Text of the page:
Aaron Engel will be handed two important tasks when he takes over July 1 as the new La Crosse School District superintendent.
The first, of course, is how to teach students in the midst of a pandemic, when nobody knows if students can be — or parents want them — in the classroom.
The second is whether the district will sever its 27-year tie with the city police’s School Resource Officer (SRO) program.
Engel, who has been the Gale-Ettrick-Trempealeau schools superintendent the past five years, is in information gathering mode on both matters.
Whether it’s pandemic or police, one of Engel’s priorities is hearing from students who may not have always previously been heard from.
“One of my great interests and goals is equity within education,” Engel said Friday on La Crosse Talk PM. “I want to make sure that those students, who’ve been historically marginalized, who might have a unique experience that’s not typically prioritized, is lifted, as we move into this discussion.”
Last Monday, the idea of ending the relationship between the school and police was brought up by school board president Laurie Cooper Stool, who discussed the matter Wednesday on La Crosse Talk PM. Assistant Police Chief Rob Abraham also talked about it the next day on WIZM.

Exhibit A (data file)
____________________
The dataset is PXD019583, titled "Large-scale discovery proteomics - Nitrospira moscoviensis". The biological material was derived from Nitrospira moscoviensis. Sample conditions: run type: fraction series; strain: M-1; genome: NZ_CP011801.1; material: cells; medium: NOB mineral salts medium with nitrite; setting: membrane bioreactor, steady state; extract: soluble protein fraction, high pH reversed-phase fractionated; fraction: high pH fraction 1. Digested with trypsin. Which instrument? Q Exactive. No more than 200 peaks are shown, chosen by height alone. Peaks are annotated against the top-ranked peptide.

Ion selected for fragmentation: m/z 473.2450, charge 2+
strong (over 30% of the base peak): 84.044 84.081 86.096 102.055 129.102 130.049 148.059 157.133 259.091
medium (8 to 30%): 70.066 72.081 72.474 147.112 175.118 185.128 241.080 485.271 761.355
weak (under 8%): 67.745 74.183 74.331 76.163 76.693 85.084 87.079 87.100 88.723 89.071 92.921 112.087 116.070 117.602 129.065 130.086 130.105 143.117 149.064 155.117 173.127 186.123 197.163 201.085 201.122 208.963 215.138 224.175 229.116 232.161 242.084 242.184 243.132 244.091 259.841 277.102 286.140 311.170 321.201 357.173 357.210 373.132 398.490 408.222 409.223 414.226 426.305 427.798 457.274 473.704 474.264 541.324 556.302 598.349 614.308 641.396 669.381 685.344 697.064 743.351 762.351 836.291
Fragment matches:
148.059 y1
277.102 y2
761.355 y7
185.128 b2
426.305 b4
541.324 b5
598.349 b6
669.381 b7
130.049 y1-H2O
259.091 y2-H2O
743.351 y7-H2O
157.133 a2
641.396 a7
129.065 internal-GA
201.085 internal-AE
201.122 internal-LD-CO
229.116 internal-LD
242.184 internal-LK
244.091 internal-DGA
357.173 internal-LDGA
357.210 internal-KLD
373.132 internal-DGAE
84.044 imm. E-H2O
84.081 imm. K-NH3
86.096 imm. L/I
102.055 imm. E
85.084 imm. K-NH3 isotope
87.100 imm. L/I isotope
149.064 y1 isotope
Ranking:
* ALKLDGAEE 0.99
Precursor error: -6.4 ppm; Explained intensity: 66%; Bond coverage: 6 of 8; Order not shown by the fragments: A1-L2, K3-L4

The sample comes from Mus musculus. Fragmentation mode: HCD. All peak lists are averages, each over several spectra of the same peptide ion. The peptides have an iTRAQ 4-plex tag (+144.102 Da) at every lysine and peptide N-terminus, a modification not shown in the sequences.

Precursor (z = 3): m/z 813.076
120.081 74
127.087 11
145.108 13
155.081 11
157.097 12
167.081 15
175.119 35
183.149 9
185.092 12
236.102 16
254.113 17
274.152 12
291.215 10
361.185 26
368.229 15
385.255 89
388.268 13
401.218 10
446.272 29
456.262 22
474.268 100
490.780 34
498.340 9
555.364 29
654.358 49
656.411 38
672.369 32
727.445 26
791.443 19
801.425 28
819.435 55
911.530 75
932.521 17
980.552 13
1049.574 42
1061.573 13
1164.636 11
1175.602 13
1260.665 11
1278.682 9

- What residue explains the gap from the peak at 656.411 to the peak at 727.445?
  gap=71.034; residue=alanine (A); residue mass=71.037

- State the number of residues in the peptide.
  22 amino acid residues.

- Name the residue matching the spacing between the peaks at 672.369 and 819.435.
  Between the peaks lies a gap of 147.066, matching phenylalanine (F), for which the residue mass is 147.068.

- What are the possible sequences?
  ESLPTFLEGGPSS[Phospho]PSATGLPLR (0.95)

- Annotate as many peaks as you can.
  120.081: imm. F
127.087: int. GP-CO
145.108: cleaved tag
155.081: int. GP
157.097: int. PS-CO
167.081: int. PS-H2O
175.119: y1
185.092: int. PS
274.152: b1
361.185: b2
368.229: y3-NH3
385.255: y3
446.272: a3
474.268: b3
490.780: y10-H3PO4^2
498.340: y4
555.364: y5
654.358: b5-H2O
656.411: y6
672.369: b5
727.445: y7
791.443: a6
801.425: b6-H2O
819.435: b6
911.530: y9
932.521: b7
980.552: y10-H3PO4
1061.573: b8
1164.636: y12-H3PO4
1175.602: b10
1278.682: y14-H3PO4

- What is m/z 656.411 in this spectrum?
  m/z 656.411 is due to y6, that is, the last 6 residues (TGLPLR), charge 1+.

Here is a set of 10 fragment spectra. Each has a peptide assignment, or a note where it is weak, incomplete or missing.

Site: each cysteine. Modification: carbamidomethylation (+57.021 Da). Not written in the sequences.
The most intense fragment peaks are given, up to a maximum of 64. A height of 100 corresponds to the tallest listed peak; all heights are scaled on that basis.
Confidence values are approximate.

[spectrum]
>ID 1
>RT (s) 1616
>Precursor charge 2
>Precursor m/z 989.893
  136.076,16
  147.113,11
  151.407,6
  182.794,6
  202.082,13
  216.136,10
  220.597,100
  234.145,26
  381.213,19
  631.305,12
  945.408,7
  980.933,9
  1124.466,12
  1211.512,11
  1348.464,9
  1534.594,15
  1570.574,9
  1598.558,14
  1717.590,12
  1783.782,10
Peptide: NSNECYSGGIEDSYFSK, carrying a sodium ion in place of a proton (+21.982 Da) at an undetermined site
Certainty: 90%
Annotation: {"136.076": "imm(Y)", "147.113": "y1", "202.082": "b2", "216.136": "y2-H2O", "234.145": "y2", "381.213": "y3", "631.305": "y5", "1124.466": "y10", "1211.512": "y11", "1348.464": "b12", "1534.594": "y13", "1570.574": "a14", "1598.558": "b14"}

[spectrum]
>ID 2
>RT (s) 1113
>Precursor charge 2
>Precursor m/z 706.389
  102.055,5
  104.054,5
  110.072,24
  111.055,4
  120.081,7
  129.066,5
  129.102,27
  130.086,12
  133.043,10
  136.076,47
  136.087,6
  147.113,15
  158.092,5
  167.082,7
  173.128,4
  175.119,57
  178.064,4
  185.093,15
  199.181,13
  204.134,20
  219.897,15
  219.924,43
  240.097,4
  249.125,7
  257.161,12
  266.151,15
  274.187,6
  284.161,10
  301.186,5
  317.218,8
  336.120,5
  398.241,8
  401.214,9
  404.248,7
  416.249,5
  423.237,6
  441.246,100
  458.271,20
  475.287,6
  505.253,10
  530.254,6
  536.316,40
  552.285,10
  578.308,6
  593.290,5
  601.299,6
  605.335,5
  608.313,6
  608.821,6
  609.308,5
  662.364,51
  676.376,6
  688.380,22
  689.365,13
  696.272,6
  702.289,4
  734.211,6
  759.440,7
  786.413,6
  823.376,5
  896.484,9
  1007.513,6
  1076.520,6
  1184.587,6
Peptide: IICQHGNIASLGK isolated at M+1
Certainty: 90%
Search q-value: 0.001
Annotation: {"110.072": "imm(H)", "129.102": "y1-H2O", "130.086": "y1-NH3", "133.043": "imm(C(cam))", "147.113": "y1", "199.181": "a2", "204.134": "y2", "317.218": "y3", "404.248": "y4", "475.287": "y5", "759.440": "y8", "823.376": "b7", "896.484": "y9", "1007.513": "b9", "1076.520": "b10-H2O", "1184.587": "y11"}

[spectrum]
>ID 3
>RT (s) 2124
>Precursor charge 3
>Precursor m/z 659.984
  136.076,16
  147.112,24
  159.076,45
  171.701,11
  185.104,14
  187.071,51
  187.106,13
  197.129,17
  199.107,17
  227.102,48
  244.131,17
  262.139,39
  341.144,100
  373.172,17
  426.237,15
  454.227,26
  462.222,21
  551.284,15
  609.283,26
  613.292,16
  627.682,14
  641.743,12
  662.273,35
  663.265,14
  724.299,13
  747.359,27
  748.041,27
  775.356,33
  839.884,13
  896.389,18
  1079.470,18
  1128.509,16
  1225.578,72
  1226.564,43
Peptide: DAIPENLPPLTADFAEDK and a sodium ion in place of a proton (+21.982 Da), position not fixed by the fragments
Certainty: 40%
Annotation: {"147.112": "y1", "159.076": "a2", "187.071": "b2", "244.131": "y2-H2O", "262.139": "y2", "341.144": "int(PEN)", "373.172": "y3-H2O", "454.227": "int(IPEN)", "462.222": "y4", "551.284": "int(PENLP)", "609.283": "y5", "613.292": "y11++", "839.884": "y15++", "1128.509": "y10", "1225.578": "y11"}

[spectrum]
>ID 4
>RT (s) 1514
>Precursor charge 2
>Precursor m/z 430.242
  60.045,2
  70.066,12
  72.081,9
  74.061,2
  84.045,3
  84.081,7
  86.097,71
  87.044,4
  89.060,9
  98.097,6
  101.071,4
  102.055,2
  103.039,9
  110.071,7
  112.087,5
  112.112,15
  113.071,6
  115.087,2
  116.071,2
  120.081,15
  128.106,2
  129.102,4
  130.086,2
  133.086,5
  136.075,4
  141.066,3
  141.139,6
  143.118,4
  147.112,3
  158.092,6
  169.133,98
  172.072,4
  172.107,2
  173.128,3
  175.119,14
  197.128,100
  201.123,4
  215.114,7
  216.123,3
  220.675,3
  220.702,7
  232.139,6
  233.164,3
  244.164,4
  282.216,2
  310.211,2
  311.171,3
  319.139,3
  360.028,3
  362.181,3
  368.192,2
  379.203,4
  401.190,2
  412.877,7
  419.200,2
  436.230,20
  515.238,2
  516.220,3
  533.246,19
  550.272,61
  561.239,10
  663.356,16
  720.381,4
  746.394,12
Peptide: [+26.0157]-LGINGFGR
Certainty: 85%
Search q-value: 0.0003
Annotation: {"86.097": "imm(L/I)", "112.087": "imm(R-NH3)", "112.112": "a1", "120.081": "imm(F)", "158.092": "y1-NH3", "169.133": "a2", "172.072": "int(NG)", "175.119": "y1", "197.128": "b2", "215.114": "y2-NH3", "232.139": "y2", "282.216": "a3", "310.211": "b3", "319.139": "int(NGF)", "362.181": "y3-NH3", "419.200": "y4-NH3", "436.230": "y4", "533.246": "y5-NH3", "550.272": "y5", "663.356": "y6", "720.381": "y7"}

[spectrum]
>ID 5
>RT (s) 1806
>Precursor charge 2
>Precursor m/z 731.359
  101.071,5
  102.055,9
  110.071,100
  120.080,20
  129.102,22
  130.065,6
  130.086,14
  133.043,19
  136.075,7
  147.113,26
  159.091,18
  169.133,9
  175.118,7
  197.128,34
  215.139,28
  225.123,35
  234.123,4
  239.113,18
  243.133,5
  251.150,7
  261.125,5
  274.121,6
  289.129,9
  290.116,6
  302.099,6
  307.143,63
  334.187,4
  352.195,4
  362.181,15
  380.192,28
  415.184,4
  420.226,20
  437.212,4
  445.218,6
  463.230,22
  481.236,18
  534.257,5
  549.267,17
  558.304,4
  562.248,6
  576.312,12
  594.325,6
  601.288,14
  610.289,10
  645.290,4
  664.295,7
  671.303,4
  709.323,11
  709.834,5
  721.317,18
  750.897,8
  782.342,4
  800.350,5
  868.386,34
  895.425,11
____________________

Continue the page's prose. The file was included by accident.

A letter from the Logan High School principal days after the meeting made it sound like the school board was going to vote to end ties with police this Monday night (June 22).
Not possible, according to Engel.
“Just the beginning of talks,” Engel said. “The school board will not make a decision on Monday. It’s not an action item on Monday’s agenda.
“The soonest action would be taken, would be at the, I believe, the July 6 school board meeting. So, that’ll be the first opportunity the board would have to potentially take action.”
Engel didn’t sound like it would even happen at that point, either. He’ll be six days into the job by then.
He’s currently doing a lot of his own research on SROs, being he doesn’t have police presence like that at G-E-T (La Crosse’s $250,000 contract with city police ends next June). And, when Engel was principal at Auburndale, they only had a school liaison officer.
So, he wants data on the SROs, and he wants to hear from students, teachers, parents, police and other schools.
“Research that is out there has been done at other school districts,” Engel said. “So, reaching out to the other school districts across the nation could be beneficial to understand why they’ve either continued or severed their relationships with school resource officers.
“We want the voices of our students and families to come forward. That is all valuable information that we appreciate. Just having more information is better than less.”
Winona and Milwaukee public schools recently ended their SRO programs, not that Engel singled those schools out directly, when discussing talks with other districts.